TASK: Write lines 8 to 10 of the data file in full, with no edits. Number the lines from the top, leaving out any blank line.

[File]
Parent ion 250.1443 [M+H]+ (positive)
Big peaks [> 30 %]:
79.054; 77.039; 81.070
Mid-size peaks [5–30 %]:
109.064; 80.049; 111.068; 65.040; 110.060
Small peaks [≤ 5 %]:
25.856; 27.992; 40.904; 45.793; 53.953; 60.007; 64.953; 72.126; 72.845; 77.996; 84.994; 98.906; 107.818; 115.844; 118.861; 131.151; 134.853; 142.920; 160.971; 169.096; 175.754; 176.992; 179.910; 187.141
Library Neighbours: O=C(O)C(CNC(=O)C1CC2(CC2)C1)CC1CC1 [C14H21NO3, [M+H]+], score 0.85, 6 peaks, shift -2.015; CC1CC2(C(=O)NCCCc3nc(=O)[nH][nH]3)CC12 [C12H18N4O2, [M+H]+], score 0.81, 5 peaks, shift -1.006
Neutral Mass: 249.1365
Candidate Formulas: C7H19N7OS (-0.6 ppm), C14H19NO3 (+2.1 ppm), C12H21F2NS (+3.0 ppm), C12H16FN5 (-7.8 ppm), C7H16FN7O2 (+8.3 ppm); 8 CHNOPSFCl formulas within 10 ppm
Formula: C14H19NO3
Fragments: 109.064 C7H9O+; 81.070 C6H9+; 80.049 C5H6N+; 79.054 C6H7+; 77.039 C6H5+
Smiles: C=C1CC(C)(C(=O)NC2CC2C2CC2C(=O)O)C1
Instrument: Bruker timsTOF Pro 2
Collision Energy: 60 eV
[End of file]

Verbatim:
Library Neighbours: O=C(O)C(CNC(=O)C1CC2(CC2)C1)CC1CC1 [C14H21NO3, [M+H]+], score 0.85, 6 peaks, shift -2.015; CC1CC2(C(=O)NCCCc3nc(=O)[nH][nH]3)CC12 [C12H18N4O2, [M+H]+], score 0.81, 5 peaks, shift -1.006
Neutral Mass: 249.1365
Candidate Formulas: C7H19N7OS (-0.6 ppm), C14H19NO3 (+2.1 ppm), C12H21F2NS (+3.0 ppm), C12H16FN5 (-7.8 ppm), C7H16FN7O2 (+8.3 ppm); 8 CHNOPSFCl formulas within 10 ppm